"Based upon defendant's testimony alone, without considering the conflicting physical facts brought out by the state's witnesses, there would appear to be a reasonable basis for the jury's finding defendant guilty of second-degree murder. Therefore, the issue, of whether it was prejudicial error not to have submitted second-degree murder, boils down to whether the physical facts brought out by the state, as summarized in the statement-of-facts portion of this opinion, contradicts defendant's testimony so as to leave no reasonable basis for a finding of second-degree murder." Brook, 21 Wis.2d at 43-44.
There, this court reviewed the physical facts and found them to render defendant's testimony "unbelievable."
In this case, the Court of Appeals noted evidence that the pattern of shot from defendant's shotgun left marks on the rear wall of the tavern from three to six feet above the floor. The court concluded that "this physical evidence clearly contradicts the defendant's assertion that he fired in self-defense at the victim who was on the floor under the pool table."
While this physical evidence may render incredible defendant's claim that he shot Jenkins under the pool table in the exercise of self-defense, it is not inconsistent with defendant's claim that he intended to shoot Jenkins in the arm and did not intend to kill him.
In addition to defendant's testimony, there was other evidence supporting his claimed lack of intent to kill.
The placement of the shot in Jenkins' upper arm tends to support lack of intent to kill. In Terrell v. State, 92 Wis.2d 470, 285 N.W.2d 601 (1979), this court upheld a second-degree murder conviction where the defendant claimed there was no evidence to negate intent to kill, and therefore the second-degree murder verdict should not have been submitted.
Affirming the conviction, we observed:
"The evidence also shows that Cobb was shot in widely separate parts of his body, a fact which could reasonably demonstrate to the jury that Terrell did not aim at vital portions of Cobbs' body with the specific intent to kill. The evidence of the police officer who investigated at the scene also indicates that some shots struck the wall and did not hit Cobbs. Under one reasonable view, this evidence demonstrates that Terrell's conduct was imminently dangerous and evinced a depraved mind regardless of human life. Under that view, it could also be reasonably said that the evidence negated the specific intent to kill." Terrell, 92 Wis.2d at 603.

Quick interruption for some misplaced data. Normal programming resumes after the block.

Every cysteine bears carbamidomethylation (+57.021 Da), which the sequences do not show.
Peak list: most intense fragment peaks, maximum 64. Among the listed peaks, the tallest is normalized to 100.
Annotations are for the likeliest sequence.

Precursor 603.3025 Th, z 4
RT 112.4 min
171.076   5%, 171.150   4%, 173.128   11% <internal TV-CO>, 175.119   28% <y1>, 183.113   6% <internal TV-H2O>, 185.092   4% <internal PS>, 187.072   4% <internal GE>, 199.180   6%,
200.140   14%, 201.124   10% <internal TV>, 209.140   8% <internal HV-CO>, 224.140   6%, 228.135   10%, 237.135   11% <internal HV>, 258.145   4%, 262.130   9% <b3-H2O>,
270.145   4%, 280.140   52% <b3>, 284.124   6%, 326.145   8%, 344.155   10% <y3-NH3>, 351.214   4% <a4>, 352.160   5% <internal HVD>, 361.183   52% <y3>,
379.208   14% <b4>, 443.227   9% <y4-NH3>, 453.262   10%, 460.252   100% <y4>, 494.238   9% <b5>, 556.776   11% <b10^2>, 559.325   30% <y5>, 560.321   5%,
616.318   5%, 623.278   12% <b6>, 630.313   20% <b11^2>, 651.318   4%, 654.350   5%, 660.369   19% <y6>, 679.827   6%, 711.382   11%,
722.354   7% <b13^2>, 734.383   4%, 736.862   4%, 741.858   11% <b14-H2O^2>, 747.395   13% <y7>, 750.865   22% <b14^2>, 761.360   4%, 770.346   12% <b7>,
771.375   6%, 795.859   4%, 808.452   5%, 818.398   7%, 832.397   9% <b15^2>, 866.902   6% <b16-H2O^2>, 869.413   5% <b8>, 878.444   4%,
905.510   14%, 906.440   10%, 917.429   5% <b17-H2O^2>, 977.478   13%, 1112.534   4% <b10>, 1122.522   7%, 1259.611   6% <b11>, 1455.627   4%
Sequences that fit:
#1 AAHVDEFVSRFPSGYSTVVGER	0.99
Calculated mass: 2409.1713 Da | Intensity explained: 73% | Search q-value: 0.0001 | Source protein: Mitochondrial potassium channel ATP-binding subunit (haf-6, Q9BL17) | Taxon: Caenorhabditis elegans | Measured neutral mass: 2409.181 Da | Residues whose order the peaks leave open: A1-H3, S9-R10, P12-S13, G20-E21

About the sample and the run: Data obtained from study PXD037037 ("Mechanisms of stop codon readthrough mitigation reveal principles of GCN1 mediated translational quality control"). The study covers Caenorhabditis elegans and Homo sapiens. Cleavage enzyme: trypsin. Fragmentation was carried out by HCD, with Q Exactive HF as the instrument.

The evidence here shows that Jenkins was shot in a non-vital area. This evidence both supports defendant's contention that he aimed at Jenkins' arm and that he did not intend to kill Jenkins.
Based on the evidence, the jury could and did reject the defendant's claim that he acted in self-defense. In one view the jury could, as it did, find defendant guilty of attempted first-degree murder. But in a second and reasonable view, the jury could have found that the defendant shot Jenkins only to injure him and without the specific intent to kill. In that view, the defendant's acts clearly constitute the crime of endangering safety.
A claim of self-defense does not necessarily preclude submission of endangering safety. The jury may reject defendant's claim of self-defense and still find the defendant lacked intent to kill.
Applying the proper test, there were reasonable grounds in the evidence to acquit defendant of attempted first-degree murder and convict him of endangering safety. The conflicting evidence should properly have been considered and weighed by the jury.
In this case, the trial court erred in denying the defendant's requested submission of the lesser included offense of endangering safety.
By the Court. — The decision of the Court of Appeals is reversed and the cause remanded to the Circuit Court for Milwaukee County for a new trial.